Ever wonder why we don’t have money to #saveohiolibraries?The est. cost of 2 wars since 2001 is 875 billion and rising.

Happy July 4th @Ted_Strickland The #saveohiolibraries facebook group has 50,000 supporters. Do you want to join?

Libraries-are-collections-of-media. Gov. Strickland’s proposed cuts would force closures, thereby limiting FREE SPEECH #saveohiolibraries

She ate the last piece of #moonfruit, grabbed her coffee and called her state rep. “I’m calling to #saveohiolibraries,” she said.

Hey @Ted_Strickland it’s Monday and time to #saveohiolibraries

Hey @Ted_Strickland the #saveohiolibraries Facebook group is now up to 52,000. Stand up for a free press!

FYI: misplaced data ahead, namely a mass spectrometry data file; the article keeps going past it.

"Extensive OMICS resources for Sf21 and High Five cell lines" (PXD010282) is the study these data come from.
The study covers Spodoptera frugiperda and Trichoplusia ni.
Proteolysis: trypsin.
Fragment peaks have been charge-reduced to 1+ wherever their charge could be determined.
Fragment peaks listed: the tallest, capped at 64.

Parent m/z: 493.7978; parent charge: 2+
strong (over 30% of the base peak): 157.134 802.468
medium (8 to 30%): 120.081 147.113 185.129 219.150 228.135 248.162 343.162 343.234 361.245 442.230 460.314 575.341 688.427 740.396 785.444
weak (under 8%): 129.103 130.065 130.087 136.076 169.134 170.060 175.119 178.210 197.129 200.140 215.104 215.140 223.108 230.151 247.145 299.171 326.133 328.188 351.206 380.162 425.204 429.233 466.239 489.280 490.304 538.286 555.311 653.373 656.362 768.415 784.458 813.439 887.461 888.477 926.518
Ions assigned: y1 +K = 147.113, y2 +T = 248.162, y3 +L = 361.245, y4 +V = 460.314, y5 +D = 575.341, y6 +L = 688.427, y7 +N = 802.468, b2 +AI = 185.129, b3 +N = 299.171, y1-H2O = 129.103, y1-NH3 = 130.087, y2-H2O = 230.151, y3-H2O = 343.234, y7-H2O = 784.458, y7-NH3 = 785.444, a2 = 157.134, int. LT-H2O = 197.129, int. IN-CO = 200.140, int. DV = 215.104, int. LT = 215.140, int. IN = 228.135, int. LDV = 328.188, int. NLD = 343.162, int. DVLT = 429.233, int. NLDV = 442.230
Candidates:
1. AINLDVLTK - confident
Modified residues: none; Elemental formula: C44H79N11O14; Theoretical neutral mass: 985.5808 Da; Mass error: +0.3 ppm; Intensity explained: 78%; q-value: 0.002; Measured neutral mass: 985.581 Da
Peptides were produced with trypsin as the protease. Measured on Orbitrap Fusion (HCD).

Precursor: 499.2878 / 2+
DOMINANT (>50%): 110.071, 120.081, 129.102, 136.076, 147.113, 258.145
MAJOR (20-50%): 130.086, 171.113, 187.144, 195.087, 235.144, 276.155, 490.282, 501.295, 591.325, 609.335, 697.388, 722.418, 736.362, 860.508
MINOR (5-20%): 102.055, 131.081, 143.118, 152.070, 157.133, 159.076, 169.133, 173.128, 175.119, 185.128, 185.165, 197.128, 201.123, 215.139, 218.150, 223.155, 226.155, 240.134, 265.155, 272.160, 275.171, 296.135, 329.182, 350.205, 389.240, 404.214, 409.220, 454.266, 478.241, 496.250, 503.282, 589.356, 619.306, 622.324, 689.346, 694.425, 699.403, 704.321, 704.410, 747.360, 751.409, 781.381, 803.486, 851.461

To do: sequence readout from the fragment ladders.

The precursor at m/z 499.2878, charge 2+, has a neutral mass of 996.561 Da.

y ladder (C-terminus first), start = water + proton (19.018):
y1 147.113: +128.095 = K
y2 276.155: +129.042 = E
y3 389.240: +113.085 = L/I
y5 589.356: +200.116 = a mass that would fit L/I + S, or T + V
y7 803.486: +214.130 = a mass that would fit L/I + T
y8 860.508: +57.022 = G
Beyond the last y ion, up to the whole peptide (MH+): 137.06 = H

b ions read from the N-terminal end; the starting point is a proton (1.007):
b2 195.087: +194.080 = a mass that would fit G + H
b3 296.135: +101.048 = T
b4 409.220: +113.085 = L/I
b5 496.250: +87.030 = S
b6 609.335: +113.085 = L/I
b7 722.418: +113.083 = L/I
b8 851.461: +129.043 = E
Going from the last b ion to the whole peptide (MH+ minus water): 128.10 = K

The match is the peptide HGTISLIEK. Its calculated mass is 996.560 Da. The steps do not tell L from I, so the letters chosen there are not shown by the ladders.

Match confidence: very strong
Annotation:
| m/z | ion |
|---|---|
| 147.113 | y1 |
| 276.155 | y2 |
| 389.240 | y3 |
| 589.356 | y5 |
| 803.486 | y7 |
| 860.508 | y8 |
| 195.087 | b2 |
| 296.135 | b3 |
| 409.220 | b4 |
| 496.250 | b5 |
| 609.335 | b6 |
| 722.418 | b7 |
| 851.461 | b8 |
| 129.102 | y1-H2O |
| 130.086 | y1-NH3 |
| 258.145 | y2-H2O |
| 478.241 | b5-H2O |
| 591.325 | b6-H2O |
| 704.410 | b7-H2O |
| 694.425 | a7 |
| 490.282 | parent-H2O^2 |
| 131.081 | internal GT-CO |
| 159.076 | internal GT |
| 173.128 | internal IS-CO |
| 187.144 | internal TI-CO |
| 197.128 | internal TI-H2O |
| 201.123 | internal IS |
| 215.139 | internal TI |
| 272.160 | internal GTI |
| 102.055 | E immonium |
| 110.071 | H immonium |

Yes @Ted_Strickland a free press! Libraries are not just shelves, but collections of media — the words, pictures and sounds of humankind!

“They want us to give up another chunk of our tribal land” – Sitting Bull. We’re still in the same fight. Amazing! #saveohiolibraries

I @Ted_Strickland dream of throngs of librarians on my lawn, never-ending calls, emails, letters and tweets. I should #saveohiolibraries

Hey @Ted_Strickland Did you ever read Fahrenheit 451 where firemen start fires to burn books? $$ cuts can do the same #saveohiolibraries

Searching your library for #moonfruit? Better hurry before the bright sparks in OH govt. cut the funding #saveohiolibraries

“Whether the knife falls on the melon or the melon on the knife, the melon suffers” Having surg. on 7/8. Keep fighting to #saveohiolibraries

How much do we spend on all libraries as compared to what we spend on war? A pittance, my friends, a pittance. #saveohiolibraries

The current definitive answer to almost any question can be found within the four walls of most libraries – Arthur Ashe #saveohiolibraries